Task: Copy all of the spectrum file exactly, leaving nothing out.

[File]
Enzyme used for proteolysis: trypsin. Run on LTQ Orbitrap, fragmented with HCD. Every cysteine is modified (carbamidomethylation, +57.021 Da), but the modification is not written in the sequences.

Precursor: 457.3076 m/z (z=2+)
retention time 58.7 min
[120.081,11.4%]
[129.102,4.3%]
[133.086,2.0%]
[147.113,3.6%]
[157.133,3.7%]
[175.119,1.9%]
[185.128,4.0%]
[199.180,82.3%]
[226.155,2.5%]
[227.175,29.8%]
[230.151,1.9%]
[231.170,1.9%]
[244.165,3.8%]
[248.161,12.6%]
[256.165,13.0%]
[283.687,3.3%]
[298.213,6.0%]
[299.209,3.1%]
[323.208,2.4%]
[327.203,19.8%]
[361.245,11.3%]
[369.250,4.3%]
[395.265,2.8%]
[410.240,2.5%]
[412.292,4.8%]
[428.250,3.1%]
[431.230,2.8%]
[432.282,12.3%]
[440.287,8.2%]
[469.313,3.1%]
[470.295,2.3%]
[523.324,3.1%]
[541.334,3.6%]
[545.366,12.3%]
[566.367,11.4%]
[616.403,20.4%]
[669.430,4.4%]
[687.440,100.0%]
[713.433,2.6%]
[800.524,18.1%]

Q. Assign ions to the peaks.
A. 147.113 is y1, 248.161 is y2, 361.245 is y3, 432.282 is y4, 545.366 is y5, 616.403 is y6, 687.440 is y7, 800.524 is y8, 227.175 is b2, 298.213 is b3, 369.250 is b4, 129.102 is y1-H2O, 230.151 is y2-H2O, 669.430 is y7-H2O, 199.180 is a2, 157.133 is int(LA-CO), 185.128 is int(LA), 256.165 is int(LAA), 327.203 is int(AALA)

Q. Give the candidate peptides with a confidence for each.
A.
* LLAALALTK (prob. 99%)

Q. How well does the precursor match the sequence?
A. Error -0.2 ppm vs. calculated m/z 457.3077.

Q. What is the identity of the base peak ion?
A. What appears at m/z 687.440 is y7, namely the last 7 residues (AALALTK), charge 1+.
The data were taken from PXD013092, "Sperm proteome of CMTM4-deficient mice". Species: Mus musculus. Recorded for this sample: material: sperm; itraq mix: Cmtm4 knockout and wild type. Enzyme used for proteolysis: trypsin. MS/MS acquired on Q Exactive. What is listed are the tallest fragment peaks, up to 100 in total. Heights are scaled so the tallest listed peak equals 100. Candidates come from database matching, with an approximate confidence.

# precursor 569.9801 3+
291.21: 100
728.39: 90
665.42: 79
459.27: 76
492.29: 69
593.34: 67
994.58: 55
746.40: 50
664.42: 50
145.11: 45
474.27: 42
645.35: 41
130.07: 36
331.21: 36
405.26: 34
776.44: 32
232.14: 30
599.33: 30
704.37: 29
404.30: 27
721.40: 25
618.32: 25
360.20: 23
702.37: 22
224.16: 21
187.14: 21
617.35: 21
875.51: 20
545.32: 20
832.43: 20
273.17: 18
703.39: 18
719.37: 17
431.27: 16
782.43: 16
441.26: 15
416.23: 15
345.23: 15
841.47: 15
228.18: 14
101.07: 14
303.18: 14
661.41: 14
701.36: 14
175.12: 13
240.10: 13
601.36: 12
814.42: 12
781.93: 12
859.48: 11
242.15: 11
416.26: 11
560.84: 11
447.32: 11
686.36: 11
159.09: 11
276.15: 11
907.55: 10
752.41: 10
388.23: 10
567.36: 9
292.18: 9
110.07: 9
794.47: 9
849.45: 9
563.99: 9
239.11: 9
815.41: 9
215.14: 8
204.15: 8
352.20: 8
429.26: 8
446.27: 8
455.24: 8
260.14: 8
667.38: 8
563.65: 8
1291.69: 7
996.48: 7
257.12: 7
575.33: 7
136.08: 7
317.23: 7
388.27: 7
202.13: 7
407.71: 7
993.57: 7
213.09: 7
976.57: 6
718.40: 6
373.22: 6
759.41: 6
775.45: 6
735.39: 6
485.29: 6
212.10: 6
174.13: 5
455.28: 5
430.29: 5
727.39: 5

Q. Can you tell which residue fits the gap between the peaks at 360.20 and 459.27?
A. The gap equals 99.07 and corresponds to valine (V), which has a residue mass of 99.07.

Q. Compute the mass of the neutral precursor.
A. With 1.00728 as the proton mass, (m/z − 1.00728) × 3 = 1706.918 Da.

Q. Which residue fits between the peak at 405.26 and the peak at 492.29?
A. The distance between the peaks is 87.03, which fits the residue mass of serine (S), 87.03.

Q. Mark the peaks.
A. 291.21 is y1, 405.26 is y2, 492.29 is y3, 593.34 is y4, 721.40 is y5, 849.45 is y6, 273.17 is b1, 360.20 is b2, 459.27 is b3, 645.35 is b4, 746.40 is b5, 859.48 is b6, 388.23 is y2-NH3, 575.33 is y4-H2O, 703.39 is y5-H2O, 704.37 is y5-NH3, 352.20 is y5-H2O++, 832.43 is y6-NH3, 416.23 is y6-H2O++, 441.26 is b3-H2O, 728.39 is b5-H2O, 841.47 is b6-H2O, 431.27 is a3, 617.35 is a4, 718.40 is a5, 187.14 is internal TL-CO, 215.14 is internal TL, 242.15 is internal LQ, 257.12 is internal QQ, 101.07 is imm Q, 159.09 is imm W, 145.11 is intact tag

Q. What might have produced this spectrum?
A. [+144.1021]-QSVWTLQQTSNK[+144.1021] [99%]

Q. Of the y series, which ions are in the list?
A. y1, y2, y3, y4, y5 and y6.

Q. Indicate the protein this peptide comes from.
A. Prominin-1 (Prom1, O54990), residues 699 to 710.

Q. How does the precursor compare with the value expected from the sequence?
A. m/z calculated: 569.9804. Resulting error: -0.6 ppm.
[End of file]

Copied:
Enzyme used for proteolysis: trypsin. Run on LTQ Orbitrap, fragmented with HCD. Every cysteine is modified (carbamidomethylation, +57.021 Da), but the modification is not written in the sequences.

Precursor: 457.3076 m/z (z=2+)
retention time 58.7 min
[120.081,11.4%]
[129.102,4.3%]
[133.086,2.0%]
[147.113,3.6%]
[157.133,3.7%]
[175.119,1.9%]
[185.128,4.0%]
[199.180,82.3%]
[226.155,2.5%]
[227.175,29.8%]
[230.151,1.9%]
[231.170,1.9%]
[244.165,3.8%]
[248.161,12.6%]
[256.165,13.0%]
[283.687,3.3%]
[298.213,6.0%]
[299.209,3.1%]
[323.208,2.4%]
[327.203,19.8%]
[361.245,11.3%]
[369.250,4.3%]
[395.265,2.8%]
[410.240,2.5%]
[412.292,4.8%]
[428.250,3.1%]
[431.230,2.8%]
[432.282,12.3%]
[440.287,8.2%]
[469.313,3.1%]
[470.295,2.3%]
[523.324,3.1%]
[541.334,3.6%]
[545.366,12.3%]
[566.367,11.4%]
[616.403,20.4%]
[669.430,4.4%]
[687.440,100.0%]
[713.433,2.6%]
[800.524,18.1%]

Q. Assign ions to the peaks.
A. 147.113 is y1, 248.161 is y2, 361.245 is y3, 432.282 is y4, 545.366 is y5, 616.403 is y6, 687.440 is y7, 800.524 is y8, 227.175 is b2, 298.213 is b3, 369.250 is b4, 129.102 is y1-H2O, 230.151 is y2-H2O, 669.430 is y7-H2O, 199.180 is a2, 157.133 is int(LA-CO), 185.128 is int(LA), 256.165 is int(LAA), 327.203 is int(AALA)

Q. Give the candidate peptides with a confidence for each.
A.
* LLAALALTK (prob. 99%)

Q. How well does the precursor match the sequence?
A. Error -0.2 ppm vs. calculated m/z 457.3077.

Q. What is the identity of the base peak ion?
A. What appears at m/z 687.440 is y7, namely the last 7 residues (AALALTK), charge 1+.
The data were taken from PXD013092, "Sperm proteome of CMTM4-deficient mice". Species: Mus musculus. Recorded for this sample: material: sperm; itraq mix: Cmtm4 knockout and wild type. Enzyme used for proteolysis: trypsin. MS/MS acquired on Q Exactive. What is listed are the tallest fragment peaks, up to 100 in total. Heights are scaled so the tallest listed peak equals 100. Candidates come from database matching, with an approximate confidence.

# precursor 569.9801 3+
291.21: 100
728.39: 90
665.42: 79
459.27: 76
492.29: 69
593.34: 67
994.58: 55
746.40: 50
664.42: 50
145.11: 45
474.27: 42
645.35: 41
130.07: 36
331.21: 36
405.26: 34
776.44: 32
232.14: 30
599.33: 30
704.37: 29
404.30: 27
721.40: 25
618.32: 25
360.20: 23
702.37: 22
224.16: 21
187.14: 21
617.35: 21
875.51: 20
545.32: 20
832.43: 20
273.17: 18
703.39: 18
719.37: 17
431.27: 16
782.43: 16
441.26: 15
416.23: 15
345.23: 15
841.47: 15
228.18: 14
101.07: 14
303.18: 14
661.41: 14
701.36: 14
175.12: 13
240.10: 13
601.36: 12
814.42: 12
781.93: 12
859.48: 11
242.15: 11
416.26: 11
560.84: 11
447.32: 11
686.36: 11
159.09: 11
276.15: 11
907.55: 10
752.41: 10
388.23: 10
567.36: 9
292.18: 9
110.07: 9
794.47: 9
849.45: 9
563.99: 9
239.11: 9
815.41: 9
215.14: 8
204.15: 8
352.20: 8
429.26: 8
446.27: 8
455.24: 8
260.14: 8
667.38: 8
563.65: 8
1291.69: 7
996.48: 7
257.12: 7
575.33: 7
136.08: 7
317.23: 7
388.27: 7
202.13: 7
407.71: 7
993.57: 7
213.09: 7
976.57: 6
718.40: 6
373.22: 6
759.41: 6
775.45: 6
735.39: 6
485.29: 6
212.10: 6
174.13: 5
455.28: 5
430.29: 5
727.39: 5

Q. Can you tell which residue fits the gap between the peaks at 360.20 and 459.27?
A. The gap equals 99.07 and corresponds to valine (V), which has a residue mass of 99.07.

Q. Compute the mass of the neutral precursor.
A. With 1.00728 as the proton mass, (m/z − 1.00728) × 3 = 1706.918 Da.

Q. Which residue fits between the peak at 405.26 and the peak at 492.29?
A. The distance between the peaks is 87.03, which fits the residue mass of serine (S), 87.03.

Q. Mark the peaks.
A. 291.21 is y1, 405.26 is y2, 492.29 is y3, 593.34 is y4, 721.40 is y5, 849.45 is y6, 273.17 is b1, 360.20 is b2, 459.27 is b3, 645.35 is b4, 746.40 is b5, 859.48 is b6, 388.23 is y2-NH3, 575.33 is y4-H2O, 703.39 is y5-H2O, 704.37 is y5-NH3, 352.20 is y5-H2O++, 832.43 is y6-NH3, 416.23 is y6-H2O++, 441.26 is b3-H2O, 728.39 is b5-H2O, 841.47 is b6-H2O, 431.27 is a3, 617.35 is a4, 718.40 is a5, 187.14 is internal TL-CO, 215.14 is internal TL, 242.15 is internal LQ, 257.12 is internal QQ, 101.07 is imm Q, 159.09 is imm W, 145.11 is intact tag

Q. What might have produced this spectrum?
A. [+144.1021]-QSVWTLQQTSNK[+144.1021] [99%]

Q. Of the y series, which ions are in the list?
A. y1, y2, y3, y4, y5 and y6.

Q. Indicate the protein this peptide comes from.
A. Prominin-1 (Prom1, O54990), residues 699 to 710.

Q. How does the precursor compare with the value expected from the sequence?
A. m/z calculated: 569.9804. Resulting error: -0.6 ppm.